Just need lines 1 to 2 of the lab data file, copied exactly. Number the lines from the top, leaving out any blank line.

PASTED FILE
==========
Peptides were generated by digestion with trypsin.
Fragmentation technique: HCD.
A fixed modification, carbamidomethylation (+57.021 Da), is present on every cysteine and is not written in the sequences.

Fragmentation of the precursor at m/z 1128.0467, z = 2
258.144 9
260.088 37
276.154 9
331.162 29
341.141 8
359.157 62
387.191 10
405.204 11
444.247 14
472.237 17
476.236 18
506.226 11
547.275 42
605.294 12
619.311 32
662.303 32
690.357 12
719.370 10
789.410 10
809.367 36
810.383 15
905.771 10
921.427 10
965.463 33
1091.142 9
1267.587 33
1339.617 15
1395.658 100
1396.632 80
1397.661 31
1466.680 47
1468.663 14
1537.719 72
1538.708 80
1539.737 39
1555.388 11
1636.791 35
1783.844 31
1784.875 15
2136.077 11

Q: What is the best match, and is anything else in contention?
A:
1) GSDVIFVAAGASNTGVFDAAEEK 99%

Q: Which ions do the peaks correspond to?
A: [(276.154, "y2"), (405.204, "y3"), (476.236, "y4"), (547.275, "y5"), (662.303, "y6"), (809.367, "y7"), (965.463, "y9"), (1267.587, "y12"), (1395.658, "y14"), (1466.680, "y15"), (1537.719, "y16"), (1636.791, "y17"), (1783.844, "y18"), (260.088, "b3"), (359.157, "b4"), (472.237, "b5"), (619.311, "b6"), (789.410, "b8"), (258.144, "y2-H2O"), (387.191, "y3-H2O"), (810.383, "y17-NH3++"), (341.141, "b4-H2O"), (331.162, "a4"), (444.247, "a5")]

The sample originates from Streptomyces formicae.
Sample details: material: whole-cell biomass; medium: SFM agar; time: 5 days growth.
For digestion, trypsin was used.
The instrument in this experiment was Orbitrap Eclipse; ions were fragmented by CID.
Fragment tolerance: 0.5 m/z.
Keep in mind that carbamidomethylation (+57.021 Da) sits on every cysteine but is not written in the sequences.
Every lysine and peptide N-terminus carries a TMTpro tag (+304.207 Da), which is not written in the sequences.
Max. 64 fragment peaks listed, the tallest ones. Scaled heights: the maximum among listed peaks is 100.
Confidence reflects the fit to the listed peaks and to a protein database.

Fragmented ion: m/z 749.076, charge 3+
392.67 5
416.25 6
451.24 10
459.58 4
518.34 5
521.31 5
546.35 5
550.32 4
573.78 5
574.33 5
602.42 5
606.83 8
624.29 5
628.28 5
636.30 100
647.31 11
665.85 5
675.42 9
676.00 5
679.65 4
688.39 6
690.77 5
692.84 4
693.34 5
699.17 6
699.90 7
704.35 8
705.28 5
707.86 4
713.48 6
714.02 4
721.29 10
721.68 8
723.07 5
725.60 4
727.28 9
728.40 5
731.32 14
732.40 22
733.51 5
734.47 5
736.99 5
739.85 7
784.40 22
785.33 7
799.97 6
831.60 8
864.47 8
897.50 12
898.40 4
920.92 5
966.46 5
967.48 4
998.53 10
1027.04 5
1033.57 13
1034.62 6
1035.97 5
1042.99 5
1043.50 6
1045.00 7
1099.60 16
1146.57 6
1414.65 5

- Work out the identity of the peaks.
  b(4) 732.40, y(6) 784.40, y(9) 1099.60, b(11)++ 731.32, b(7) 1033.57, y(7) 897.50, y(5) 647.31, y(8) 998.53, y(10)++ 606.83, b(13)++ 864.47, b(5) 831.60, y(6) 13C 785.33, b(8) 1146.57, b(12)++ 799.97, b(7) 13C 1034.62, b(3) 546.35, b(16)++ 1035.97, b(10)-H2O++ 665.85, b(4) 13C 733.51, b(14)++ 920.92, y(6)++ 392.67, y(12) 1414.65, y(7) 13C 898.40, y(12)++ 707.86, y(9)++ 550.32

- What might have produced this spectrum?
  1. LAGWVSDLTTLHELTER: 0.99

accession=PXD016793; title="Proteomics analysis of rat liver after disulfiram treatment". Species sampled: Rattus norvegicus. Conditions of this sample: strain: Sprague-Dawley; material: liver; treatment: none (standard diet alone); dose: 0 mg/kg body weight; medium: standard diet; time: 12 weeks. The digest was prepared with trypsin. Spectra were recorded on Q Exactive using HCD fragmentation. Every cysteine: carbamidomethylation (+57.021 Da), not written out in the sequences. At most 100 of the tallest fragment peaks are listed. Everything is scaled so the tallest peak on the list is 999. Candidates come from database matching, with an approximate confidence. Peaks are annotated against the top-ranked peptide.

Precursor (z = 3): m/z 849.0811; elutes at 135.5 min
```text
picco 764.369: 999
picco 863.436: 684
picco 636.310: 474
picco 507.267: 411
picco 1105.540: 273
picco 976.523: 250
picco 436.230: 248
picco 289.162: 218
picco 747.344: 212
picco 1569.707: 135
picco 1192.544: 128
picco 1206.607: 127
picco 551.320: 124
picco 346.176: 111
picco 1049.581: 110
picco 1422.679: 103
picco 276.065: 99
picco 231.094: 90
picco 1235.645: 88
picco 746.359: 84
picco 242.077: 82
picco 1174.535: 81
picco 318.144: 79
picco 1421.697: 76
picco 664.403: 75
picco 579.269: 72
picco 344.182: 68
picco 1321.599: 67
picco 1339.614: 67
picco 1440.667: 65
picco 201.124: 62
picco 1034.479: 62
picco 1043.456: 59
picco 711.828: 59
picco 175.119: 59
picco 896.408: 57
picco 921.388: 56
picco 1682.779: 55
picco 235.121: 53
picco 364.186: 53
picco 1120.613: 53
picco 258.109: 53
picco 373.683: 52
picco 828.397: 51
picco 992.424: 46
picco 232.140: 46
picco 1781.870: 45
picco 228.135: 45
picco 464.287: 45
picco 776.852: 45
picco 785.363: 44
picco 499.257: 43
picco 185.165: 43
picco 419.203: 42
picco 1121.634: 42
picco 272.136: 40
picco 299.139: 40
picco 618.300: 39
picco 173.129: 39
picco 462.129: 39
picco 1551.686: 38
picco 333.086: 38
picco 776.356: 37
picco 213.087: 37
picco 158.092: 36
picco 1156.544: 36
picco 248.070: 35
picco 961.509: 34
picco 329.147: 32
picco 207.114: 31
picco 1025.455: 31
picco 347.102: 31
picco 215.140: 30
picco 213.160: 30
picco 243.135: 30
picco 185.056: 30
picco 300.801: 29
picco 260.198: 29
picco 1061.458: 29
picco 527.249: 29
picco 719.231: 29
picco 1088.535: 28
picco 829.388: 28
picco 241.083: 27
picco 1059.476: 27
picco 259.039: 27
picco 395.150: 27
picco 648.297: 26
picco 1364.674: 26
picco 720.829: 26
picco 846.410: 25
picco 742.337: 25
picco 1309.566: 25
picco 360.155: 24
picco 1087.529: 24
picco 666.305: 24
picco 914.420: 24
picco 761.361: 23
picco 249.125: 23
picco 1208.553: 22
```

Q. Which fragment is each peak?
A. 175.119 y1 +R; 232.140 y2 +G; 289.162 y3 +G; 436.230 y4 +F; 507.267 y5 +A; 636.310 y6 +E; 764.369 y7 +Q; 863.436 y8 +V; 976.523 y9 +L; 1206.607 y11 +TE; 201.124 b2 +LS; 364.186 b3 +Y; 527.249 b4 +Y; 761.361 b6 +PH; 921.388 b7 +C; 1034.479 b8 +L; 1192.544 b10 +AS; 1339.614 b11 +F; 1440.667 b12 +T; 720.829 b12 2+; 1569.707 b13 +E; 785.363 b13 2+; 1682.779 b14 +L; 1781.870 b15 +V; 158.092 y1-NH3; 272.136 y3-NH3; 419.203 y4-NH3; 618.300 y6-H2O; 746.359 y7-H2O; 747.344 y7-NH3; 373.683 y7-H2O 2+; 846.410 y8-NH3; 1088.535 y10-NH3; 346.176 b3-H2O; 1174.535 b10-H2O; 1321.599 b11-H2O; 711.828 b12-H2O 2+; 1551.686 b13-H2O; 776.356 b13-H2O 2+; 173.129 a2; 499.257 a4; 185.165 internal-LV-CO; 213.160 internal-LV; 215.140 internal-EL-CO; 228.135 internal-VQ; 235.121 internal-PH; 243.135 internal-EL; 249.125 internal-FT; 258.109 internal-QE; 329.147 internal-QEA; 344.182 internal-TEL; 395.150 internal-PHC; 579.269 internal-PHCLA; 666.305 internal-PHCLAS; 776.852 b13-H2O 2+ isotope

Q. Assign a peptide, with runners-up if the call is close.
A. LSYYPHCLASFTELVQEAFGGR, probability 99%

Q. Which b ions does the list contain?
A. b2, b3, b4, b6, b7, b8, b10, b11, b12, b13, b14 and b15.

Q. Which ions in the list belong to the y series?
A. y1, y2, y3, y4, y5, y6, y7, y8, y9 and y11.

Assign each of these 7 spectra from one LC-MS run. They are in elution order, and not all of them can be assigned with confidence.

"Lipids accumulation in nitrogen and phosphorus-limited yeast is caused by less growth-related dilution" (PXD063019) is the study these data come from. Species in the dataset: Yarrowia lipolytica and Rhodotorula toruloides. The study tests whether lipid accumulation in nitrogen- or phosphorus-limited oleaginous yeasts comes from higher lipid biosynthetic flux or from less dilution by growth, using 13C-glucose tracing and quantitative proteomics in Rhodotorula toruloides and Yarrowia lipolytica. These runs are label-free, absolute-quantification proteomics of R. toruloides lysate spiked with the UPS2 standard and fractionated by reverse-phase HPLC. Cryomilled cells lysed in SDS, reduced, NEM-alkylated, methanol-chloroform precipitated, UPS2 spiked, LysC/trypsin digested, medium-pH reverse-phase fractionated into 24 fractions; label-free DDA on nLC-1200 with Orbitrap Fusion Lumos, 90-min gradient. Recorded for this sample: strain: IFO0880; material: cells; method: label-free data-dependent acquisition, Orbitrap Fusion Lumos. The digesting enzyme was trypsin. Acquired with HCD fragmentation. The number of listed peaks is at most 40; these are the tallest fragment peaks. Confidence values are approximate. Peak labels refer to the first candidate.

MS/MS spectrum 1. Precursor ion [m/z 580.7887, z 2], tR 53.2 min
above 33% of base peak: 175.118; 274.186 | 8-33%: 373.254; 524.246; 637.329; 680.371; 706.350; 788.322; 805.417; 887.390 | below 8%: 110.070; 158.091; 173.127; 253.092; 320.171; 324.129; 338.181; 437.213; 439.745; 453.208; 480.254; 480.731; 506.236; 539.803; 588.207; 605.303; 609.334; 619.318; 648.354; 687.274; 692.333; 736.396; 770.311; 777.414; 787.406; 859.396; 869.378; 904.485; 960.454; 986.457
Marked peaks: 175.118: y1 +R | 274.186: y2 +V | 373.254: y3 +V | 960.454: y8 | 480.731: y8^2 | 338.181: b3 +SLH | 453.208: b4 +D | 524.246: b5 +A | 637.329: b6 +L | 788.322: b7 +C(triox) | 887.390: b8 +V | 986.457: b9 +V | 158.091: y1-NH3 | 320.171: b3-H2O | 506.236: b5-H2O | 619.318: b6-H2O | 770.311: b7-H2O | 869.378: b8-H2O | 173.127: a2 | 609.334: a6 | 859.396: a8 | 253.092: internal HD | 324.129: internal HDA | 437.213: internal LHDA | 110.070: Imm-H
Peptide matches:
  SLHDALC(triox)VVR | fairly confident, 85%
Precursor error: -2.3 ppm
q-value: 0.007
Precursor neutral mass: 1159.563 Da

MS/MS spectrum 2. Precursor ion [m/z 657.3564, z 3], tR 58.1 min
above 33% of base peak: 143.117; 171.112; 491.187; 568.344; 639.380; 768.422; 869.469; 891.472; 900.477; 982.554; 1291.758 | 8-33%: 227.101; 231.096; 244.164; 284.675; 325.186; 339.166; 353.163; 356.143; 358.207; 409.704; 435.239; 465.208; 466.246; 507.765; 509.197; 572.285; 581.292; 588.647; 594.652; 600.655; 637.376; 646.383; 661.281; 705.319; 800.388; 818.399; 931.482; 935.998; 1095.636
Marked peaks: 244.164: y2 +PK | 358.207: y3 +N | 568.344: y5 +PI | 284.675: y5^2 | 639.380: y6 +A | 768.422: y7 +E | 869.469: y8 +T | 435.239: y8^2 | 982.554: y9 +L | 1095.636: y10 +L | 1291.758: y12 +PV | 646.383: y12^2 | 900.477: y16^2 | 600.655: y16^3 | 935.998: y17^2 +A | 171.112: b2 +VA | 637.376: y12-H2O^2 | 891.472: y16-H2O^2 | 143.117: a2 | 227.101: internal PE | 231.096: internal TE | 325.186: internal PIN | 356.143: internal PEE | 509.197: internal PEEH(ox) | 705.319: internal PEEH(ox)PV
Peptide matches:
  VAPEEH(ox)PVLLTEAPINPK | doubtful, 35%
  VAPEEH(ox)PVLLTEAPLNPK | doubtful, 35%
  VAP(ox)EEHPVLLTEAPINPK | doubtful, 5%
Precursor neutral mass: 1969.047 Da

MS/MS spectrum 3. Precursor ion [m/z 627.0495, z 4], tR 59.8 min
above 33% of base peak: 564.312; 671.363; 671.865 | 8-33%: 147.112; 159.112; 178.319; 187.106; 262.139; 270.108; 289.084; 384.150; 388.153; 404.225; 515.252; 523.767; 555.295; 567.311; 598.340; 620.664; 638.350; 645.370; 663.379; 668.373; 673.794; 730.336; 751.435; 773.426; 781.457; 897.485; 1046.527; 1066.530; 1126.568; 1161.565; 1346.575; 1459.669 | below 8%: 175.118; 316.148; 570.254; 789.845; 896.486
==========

Peptides were generated by digestion with trypsin.
Fragmentation technique: HCD.